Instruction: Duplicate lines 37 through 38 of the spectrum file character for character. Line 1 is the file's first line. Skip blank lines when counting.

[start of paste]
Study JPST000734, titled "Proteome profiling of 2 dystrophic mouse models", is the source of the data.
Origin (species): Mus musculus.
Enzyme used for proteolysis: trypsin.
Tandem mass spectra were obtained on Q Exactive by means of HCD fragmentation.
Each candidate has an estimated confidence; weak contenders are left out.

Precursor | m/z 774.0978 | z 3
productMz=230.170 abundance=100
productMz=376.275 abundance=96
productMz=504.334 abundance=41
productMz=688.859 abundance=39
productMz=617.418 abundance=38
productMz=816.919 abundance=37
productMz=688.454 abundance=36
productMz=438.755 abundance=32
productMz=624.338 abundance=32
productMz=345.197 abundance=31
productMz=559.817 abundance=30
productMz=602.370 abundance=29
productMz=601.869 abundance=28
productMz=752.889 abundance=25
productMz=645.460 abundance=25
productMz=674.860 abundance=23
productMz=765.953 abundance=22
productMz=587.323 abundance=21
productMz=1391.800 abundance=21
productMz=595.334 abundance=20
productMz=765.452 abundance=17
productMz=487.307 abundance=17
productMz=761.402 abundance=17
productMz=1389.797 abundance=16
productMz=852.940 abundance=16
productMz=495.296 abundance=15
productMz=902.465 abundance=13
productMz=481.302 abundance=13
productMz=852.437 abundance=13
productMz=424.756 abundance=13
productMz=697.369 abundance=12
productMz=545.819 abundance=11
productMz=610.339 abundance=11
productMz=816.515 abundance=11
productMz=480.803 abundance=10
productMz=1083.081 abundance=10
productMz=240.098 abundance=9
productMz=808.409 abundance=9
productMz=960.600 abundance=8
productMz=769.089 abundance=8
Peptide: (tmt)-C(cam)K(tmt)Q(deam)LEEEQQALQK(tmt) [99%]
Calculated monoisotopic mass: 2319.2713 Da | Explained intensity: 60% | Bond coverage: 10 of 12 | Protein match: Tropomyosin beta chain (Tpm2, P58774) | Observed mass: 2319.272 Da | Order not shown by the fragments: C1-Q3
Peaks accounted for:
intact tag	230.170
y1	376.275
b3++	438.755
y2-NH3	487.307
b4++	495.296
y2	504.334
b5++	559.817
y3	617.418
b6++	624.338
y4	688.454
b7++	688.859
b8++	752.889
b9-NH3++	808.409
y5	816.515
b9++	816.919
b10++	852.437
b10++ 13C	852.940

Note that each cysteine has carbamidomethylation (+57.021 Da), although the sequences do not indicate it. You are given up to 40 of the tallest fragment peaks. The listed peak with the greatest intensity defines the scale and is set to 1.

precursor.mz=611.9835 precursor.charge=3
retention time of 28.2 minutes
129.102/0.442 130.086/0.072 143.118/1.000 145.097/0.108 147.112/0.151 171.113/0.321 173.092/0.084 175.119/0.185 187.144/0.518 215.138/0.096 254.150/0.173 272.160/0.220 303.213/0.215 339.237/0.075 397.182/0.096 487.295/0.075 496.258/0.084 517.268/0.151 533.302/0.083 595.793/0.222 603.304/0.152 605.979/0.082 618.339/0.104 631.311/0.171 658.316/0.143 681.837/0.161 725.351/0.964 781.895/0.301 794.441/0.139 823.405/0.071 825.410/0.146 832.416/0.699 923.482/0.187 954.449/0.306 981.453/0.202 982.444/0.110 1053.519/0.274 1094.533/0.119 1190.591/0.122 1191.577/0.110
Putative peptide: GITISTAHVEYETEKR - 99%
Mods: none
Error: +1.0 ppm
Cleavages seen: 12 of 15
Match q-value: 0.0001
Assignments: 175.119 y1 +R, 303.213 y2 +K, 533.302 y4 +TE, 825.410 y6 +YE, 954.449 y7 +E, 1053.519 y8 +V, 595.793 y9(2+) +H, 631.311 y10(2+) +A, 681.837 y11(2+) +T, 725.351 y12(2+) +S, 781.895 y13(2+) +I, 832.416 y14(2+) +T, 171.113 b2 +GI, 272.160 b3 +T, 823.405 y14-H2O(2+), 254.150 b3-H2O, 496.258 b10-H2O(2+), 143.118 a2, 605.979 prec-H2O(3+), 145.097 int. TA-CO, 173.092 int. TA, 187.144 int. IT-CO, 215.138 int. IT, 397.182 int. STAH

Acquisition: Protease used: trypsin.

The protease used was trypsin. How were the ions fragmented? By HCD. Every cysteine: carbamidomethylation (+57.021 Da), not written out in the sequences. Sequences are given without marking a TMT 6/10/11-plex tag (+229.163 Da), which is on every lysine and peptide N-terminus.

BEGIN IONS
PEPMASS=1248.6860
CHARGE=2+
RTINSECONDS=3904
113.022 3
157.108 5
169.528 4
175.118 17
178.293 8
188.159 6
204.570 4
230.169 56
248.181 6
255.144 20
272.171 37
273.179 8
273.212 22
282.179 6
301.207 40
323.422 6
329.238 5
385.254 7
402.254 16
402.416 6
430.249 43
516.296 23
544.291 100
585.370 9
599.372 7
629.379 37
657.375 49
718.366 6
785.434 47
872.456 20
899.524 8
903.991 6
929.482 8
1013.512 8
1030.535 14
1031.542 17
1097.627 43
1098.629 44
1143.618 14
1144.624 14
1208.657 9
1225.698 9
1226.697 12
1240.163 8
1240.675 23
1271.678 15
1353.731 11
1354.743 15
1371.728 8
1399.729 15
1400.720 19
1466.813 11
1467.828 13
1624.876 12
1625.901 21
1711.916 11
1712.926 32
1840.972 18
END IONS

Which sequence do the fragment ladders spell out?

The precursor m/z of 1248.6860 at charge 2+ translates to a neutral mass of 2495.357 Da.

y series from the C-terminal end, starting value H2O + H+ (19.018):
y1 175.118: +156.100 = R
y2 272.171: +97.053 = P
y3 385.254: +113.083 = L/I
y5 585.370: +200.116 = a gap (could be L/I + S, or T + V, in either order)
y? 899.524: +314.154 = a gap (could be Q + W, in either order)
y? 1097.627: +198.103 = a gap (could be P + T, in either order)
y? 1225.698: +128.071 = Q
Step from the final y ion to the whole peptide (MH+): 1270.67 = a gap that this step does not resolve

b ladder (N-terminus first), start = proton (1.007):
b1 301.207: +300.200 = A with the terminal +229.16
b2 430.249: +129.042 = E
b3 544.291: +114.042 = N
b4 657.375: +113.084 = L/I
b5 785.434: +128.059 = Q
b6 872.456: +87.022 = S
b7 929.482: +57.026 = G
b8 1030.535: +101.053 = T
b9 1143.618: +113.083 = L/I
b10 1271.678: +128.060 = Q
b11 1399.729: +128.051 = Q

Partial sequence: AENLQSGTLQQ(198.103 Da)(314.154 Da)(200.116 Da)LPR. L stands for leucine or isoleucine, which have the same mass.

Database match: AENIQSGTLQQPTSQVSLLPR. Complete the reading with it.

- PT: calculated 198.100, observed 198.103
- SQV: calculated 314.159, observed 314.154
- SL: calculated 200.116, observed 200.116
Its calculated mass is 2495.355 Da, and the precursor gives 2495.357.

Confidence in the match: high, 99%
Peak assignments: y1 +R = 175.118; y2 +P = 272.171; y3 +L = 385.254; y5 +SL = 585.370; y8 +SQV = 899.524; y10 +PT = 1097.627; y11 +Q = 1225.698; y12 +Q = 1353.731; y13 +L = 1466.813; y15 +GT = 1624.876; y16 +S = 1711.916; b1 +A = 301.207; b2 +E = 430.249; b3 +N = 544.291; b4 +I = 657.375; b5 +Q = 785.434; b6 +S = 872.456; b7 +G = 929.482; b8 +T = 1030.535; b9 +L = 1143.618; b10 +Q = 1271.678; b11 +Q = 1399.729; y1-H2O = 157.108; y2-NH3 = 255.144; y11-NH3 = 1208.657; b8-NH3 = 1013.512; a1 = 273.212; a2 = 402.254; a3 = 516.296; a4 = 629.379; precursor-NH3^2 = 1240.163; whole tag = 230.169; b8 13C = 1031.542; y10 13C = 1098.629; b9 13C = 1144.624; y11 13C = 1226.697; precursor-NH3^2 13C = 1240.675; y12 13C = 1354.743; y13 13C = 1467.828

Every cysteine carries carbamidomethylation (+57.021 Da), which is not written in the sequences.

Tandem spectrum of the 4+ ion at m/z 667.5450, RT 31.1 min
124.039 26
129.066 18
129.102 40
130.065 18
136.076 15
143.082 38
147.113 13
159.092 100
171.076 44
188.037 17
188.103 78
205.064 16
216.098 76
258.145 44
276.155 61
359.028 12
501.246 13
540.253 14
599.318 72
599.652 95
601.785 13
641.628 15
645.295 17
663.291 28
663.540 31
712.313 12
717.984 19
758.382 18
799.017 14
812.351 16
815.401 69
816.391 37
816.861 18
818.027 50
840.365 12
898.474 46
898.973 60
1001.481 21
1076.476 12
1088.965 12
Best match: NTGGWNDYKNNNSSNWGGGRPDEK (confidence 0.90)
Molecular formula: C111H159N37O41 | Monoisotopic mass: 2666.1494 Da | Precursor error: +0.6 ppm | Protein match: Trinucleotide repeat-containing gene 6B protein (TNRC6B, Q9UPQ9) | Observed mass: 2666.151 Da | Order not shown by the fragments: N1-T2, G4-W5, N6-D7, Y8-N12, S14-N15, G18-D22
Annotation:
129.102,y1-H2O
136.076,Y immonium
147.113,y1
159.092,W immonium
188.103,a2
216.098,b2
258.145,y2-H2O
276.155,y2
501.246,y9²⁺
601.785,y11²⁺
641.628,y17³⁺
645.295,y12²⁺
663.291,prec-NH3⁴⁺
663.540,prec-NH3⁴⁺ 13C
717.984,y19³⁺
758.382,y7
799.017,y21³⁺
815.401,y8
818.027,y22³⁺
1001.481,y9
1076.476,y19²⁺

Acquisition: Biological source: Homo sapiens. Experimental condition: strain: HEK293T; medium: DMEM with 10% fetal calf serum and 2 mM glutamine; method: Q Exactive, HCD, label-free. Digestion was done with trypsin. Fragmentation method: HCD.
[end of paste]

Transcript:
productMz=697.369 abundance=12
productMz=545.819 abundance=11